One thing I didn't anticipate in caring for my mom is that she needs to be as close to me as possible—I want to have compassion but it's so exhausting because I also have to look after my kids all day long. A lot of the time my mom gets the most patience because I do look at her as this fragile human being. So I might get mad with my kids long before I get mad with her, and then I feel like my kids are not always getting the best of me.

Last year, when she moved back in with us, she knew who my children were—but she has now forgotten them. The lockdown really seems to have been detrimental to her disease—gone are the days when she remembers who I am or who my siblings are. There was also about a month when she just stopped eating, and I was scared she was starving. The doctor helped with changing her medication, but I was panicking.

I don't sit and think about the fact that she doesn't know me, because I feel I would live in a state of sadness. I compartmentalize, and I almost consider myself a nurse or a friend to protect myself. But it upsets me that she doesn't remember my children, just because they cannot compartmentalize. She doesn't know who they are and doesn't treat them with much kindness. I want to step in and yell at her for not treating them nicely, but I'm also heartbroken because she's their grandma and she has no idea of that.

Alzheimer's, family, parents, carer
Tara Stack (second right) with mom (second left), her husband (left) and four children. Tara Stack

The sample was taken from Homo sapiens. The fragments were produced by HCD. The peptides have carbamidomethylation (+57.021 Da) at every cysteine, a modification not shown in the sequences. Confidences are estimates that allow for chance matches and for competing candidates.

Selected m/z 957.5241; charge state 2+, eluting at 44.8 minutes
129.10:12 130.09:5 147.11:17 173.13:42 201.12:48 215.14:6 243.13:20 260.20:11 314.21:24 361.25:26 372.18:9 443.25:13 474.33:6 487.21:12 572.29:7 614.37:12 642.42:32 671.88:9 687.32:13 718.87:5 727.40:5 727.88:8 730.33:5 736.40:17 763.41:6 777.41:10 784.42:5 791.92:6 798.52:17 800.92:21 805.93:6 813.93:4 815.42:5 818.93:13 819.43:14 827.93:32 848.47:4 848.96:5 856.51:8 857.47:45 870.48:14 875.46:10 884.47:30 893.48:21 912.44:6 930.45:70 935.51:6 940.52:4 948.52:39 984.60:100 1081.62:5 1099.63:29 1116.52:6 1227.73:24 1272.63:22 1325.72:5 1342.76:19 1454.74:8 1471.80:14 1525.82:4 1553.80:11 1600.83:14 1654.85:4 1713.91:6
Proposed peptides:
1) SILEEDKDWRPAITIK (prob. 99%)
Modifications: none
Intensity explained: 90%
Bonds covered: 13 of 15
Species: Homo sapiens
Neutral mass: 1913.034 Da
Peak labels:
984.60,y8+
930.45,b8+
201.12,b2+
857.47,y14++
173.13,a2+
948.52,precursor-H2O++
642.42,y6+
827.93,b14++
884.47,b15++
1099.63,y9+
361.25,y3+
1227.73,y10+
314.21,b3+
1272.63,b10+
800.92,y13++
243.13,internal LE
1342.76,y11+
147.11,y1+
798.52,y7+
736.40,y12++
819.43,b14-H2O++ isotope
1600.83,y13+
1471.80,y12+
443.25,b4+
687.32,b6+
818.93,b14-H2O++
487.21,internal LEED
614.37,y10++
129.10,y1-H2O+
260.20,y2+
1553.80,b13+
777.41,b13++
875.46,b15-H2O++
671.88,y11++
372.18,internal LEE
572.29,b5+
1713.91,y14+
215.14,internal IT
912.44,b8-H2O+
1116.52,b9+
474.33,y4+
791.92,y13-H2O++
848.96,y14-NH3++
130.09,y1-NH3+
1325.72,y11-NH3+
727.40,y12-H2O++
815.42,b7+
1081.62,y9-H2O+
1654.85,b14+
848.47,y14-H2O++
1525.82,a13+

Mom was a kindergarten teacher and loved children, and she was a fun grandma and a fun person. But of course there was dysfunction in our family, so it's hard for me sometimes when I read social media posts from people caring for parents with Alzheimer's disease who did have that best friendship. I just didn't have that with my mom.

When people think of Alzheimer's disease, I think they either imagine the beginning when the person is just forgetful or the latest stages when you're feeding them and changing their diapers. I personally never thought about this long in between, emotionally draining, part of Alzheimer's, the constant need to engage with mom and needing to be with her. It's almost like I have the power to make or break how my mom is feeling in each moment. I knew I could do the nursing tasks but I could never even have imagined how hard the emotional side would be.

We're trying to take care of her until I can't handle the bigger things that I think come with the end of life with this disease. Our plan is that my mom will stay with us until she stops eating or incontinence sets in. Then we will either hire someone to be here all the time with her, or we would have to move her back into a home to get the proper care she'd need.

And I don't know exactly when that will happen. I thought it was going to be quicker than it has been because of the speed of her decline. But that's the hard thing about this disease—there is no rhyme or reason.

Tara Stack is a working mother of four children aged four, seven, 10 and 12. She lives in Duluth, Georgia. Tara and her husband have been married for 16 years and both work at Perimeter Church in Johns Creek, Georgia. She also runs an online health and fitness coaching program and coaches clients all over the world. Tara provides full time care for her mother Denise, who has Alzheimer's Disease. Tara has received guidance from the Alzheimer's Association. Visit her instagram @taracstack.

All views expressed in this piece are the writer's own.

As told to Jenny Haward.